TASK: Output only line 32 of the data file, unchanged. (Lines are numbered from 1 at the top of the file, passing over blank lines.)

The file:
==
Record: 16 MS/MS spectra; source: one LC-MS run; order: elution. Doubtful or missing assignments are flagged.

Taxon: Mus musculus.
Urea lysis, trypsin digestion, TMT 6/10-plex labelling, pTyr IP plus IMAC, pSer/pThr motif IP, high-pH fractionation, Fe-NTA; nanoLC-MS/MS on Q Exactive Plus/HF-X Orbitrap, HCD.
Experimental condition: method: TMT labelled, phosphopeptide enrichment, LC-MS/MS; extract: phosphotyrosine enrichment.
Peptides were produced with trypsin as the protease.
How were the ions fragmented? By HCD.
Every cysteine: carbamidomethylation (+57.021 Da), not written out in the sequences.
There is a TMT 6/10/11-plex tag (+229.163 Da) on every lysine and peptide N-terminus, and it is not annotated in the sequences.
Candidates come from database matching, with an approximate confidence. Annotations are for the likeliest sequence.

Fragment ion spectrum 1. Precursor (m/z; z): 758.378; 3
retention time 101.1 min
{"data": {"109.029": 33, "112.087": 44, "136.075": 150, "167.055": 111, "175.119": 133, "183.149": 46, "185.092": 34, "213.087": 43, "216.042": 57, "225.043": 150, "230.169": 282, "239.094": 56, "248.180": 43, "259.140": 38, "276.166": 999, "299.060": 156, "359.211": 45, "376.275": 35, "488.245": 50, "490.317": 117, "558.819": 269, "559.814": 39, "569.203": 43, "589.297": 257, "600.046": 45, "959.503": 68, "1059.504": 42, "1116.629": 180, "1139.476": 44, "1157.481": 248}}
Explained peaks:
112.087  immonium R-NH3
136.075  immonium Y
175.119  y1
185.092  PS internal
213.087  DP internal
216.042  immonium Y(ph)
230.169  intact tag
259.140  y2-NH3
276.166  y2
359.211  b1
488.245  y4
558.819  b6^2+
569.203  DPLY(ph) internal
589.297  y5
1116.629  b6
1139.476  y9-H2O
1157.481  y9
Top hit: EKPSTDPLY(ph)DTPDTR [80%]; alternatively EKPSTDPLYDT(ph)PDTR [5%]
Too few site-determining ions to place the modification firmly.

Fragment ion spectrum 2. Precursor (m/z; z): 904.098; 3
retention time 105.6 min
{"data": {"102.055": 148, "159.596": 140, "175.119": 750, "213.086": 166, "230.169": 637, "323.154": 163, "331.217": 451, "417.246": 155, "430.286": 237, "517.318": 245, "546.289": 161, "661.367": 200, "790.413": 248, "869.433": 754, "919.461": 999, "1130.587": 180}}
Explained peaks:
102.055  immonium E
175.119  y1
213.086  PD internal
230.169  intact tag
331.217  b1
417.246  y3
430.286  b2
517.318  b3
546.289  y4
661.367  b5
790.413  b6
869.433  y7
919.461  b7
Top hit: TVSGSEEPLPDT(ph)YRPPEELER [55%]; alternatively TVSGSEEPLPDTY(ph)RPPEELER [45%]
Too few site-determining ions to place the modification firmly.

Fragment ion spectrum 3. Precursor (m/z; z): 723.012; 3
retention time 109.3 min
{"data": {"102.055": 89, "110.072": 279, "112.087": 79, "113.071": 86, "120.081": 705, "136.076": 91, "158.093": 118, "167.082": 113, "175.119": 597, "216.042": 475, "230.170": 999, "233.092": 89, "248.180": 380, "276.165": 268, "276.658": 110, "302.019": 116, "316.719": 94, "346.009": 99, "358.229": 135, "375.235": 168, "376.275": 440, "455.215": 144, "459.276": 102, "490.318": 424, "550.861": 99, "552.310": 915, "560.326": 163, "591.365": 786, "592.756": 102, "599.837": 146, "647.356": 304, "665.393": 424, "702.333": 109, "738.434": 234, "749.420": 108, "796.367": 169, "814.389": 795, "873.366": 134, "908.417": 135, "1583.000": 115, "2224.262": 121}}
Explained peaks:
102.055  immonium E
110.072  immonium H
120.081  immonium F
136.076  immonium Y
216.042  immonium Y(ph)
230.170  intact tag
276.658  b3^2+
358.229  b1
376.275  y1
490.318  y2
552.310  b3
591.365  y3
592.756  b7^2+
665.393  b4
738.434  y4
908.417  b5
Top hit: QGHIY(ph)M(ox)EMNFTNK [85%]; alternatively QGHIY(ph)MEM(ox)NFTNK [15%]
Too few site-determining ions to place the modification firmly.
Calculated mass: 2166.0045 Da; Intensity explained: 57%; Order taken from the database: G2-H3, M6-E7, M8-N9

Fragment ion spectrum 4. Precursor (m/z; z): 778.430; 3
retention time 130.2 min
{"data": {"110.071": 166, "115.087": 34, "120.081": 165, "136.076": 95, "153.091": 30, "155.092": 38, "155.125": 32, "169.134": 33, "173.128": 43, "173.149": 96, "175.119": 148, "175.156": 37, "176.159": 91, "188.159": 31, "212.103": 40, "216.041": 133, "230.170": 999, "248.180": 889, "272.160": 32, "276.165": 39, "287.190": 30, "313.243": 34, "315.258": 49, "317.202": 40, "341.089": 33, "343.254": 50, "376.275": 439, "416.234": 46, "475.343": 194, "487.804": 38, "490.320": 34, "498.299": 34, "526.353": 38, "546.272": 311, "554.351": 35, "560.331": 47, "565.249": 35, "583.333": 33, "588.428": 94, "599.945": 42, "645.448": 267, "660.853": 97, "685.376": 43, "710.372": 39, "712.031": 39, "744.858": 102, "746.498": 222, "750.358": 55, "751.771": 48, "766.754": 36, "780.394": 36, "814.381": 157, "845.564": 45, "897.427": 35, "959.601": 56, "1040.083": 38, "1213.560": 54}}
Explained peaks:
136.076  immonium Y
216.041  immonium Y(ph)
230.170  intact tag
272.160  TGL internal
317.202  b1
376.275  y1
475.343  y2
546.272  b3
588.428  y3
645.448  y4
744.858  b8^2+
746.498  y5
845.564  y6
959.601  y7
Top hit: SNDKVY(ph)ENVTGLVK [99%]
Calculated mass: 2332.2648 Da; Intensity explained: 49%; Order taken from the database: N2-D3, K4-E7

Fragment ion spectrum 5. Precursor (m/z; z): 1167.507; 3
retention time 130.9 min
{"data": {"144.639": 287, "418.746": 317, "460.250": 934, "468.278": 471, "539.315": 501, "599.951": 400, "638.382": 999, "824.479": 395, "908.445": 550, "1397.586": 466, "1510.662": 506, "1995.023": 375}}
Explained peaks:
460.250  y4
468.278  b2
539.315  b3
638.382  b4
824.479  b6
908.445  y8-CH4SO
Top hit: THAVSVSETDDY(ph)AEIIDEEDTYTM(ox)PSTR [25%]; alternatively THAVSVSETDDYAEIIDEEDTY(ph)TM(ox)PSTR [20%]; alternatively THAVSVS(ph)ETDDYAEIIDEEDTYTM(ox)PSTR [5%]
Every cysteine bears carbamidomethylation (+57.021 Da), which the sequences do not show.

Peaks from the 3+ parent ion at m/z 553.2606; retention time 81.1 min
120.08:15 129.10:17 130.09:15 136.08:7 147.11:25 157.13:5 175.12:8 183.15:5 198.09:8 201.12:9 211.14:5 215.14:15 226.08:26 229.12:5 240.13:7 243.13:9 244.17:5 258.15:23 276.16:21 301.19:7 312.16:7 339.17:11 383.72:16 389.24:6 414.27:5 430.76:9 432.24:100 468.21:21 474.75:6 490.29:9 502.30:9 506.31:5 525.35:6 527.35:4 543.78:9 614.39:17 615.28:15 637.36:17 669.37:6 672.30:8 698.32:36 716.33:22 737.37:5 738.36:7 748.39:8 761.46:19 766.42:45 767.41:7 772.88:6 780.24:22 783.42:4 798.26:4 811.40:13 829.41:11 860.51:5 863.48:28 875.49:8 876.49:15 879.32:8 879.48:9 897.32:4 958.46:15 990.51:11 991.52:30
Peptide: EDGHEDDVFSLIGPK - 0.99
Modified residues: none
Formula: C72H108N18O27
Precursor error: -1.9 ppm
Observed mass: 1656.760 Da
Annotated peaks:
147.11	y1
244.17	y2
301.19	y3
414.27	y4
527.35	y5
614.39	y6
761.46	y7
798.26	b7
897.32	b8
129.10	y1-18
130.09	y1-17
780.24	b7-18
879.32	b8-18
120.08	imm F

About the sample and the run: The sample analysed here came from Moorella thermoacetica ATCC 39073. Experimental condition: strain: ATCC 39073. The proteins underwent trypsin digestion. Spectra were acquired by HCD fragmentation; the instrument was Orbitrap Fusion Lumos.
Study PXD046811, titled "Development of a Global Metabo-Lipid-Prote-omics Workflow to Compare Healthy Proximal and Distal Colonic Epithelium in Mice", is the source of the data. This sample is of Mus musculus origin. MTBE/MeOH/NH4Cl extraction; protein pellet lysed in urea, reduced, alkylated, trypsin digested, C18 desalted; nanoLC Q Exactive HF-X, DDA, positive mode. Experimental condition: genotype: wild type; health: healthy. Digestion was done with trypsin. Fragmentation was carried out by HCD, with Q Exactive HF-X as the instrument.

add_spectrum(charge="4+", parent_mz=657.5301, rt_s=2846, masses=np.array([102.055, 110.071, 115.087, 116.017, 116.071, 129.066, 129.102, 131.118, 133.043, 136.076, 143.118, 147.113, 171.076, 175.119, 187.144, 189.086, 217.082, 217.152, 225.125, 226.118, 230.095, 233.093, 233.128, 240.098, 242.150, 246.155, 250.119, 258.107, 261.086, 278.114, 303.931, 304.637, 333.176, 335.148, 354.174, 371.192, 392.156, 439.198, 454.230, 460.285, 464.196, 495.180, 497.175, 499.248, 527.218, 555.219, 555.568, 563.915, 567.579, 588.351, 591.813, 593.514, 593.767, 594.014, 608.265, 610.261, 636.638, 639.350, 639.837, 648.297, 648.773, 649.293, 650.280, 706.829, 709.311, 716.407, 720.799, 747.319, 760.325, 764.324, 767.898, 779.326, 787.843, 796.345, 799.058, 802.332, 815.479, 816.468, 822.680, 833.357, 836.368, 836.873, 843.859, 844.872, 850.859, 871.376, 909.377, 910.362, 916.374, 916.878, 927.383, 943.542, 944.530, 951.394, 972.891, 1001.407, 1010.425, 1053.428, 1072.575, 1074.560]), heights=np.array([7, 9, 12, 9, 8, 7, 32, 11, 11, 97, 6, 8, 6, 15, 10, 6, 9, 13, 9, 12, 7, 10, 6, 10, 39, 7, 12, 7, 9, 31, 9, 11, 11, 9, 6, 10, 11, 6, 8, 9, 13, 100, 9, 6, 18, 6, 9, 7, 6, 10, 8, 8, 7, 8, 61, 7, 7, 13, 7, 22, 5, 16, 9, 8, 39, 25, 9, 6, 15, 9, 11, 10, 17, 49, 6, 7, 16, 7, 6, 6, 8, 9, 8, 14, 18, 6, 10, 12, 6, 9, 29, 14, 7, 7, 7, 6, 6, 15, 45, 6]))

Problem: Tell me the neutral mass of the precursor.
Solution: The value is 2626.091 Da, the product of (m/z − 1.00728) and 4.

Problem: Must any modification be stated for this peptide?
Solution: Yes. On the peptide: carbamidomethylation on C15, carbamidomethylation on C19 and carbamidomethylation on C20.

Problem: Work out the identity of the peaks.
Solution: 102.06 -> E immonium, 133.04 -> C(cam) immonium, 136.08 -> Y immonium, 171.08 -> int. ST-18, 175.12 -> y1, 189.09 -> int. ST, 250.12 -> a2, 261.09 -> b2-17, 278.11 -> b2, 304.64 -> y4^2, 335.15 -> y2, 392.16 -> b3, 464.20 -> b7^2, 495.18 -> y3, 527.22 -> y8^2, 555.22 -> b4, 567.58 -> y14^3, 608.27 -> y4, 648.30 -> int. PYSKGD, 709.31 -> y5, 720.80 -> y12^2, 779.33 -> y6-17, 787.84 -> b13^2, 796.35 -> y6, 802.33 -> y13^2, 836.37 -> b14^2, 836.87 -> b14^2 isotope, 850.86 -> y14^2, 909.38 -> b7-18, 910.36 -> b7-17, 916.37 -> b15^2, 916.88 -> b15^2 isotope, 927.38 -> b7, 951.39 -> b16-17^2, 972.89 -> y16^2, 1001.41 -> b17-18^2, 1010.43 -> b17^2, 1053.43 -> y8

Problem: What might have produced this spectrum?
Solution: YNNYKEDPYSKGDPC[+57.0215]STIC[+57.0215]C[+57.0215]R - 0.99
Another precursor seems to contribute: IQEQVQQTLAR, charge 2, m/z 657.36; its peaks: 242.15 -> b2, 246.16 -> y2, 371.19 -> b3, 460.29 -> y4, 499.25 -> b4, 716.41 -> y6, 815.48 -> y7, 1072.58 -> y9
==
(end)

Too few site-determining ions to place the modification firmly.